*Mathematics in Ancient Egypt*, Imhausen looks in some detail at the mathematical texts and the methods that they reveal to us, but also at the broader context of mathematical activity.

"Despite only twenty-five mathematical texts being extant from all of Egyptian history, it is still possible to get an idea of Egyptian mathematics and its role within Egyptian culture."

Her approach is chronological, surveying the evidence roughly in order. She looks at details of individual manuscripts and other evidence, but intersperses that with more general mathematical and cultural background.

There is little evidence from the Predynastic period or even the Old Kingdom, but we can discern "a set of seven distinct hieroglyphic signs to represent powers of 10 in a decimal, nonpositional number system", units of measurement, and the distinctive Egyptian treatment of fractions as sums of "unit fractions" with numerator 1.

The Middle Kingdom brings the first major mathematical texts that survive, such as the Rhind Papyrus and the Moscow Papyrus.

"The Moscow mathematical papyrus is the second-largest extant source text. While its total length is approximately 5.44 m, its height is only 8 cm. It consists of one big piece (containing thirty-eight columns of text) and nine little fragments. The papyrus was bought by W. Golenischeff between 1892 and 1894. In 1912, it was acquired by the Museum of Fine Arts in Moscow, where it is now held under the inventory number E4676."

Imhausen looks at the formal structure of problems and procedure texts, and their role in the training of scribes, before giving a brief introduction to the foundations of arithmetic: multiplication and division by addition of repeated doublings and halvings, manipulation of fractions, and so forth.

"for an operation to be performed as often as doubling, it is too cumbersome to find a solution again each time the problem is encountered. Thus a table is needed from which the result can readily be taken and used. The2 ÷ ntable is probably the most important table in Egyptian mathematics. Two copies of this table are extant. One of them can be found at the beginning of the Rhind papyrus, and the other is found on one of the Lahun fragments. The table of the Rhind papyrus includes representations of the divisions2 ÷ nfor oddnfrom 3 to 101. The Lahun fragment holds the same for oddnfrom 3 to 21."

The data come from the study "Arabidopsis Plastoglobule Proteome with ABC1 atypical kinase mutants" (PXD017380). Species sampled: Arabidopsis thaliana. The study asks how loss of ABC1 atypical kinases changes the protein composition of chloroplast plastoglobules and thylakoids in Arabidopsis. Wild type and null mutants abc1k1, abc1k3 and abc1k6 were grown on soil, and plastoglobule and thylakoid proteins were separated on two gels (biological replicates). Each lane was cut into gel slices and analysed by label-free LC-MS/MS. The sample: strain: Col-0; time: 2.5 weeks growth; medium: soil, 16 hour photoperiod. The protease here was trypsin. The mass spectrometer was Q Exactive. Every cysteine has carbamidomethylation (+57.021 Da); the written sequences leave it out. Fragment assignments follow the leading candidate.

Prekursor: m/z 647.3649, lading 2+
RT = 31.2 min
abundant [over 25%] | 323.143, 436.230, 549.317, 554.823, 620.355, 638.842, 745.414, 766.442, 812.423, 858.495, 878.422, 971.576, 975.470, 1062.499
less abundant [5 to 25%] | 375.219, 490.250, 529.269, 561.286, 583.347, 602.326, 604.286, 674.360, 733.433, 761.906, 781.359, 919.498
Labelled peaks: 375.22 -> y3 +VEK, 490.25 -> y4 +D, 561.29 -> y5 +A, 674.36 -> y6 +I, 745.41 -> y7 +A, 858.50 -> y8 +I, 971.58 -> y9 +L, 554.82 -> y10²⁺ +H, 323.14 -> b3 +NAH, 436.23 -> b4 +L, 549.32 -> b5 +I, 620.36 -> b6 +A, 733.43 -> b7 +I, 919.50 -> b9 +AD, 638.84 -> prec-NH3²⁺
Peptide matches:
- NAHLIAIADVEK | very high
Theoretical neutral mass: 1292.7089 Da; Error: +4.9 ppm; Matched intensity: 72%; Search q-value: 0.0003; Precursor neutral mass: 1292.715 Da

"Despite the scarcity of mathematical texts, the New Kingdom offers
a variety of sources that allow us insights into the uses and roles
of mathematics." Papyrus Anastasi I is a satirical letter set in
the context of a competition between two scribes, one challenging
another with mathematical problems involving digging lakes,
constructing brick ramps, provisioning an expedition, and so forth.
And aspects of mathematics or metrology appear in documents such
as *Teaching of Amenemope* and *Duties of the Vizier*.

We have a significant corpus of demotic mathematical papyri from the Greco-Roman period. The focus in those is still on problems, but while some are realistic others lack direct practical application. And the passage of 1500 years from the main hieratic sources shows some changes, but also clear continuation of the existing tradition. (Included here are some contrasting modern evaluations of the unit fraction system.)

Imhausen includes enough background history for her account to be followed without prior knowledge of ancient Egypt, but doesn't get stuck doing too much of that. She also emphasizes that ancient Egyptian culture was not static and unchanging, and that our sources are hardly representative.

"Due to natural conditions, the majority of sources for our study of ancient Egypt is found in tombs and temples — cities were located then as today along the Nile and hence have often been superseded by modern cities (and are, therefore, unavailable for excavations). Moreover, the humidity found near the river is likely to have destroyed ancient evidence, especially in the form of papyri. ... This imbalance has led to the presumably wrong impression that the Egyptians were constantly focused on death and afterlife, and, therefore, even mathematical practices can be found in religious texts, such as the weighing of the heart described in a section of theBook of the Dead.

... I would like to propose a different scenario: mathematics not only played a huge role within the education and work life of a scribe, but it also held an important role within ancient Egyptian culture in general."

Anyone interested in Egyptian mathematics only as mathematics
might be better off reading something like Reimer's *Count Like an
Egyptian*, but for those who want the broader context, Imhausen
also offers a feel for the detail of the mathematical texts, the
mathematical elements of literary and practical texts, and the
cultural background of scribal numeracy.

March 2021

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*Count Like An Egyptian: A Hands-On Introduction to Ancient Mathematics*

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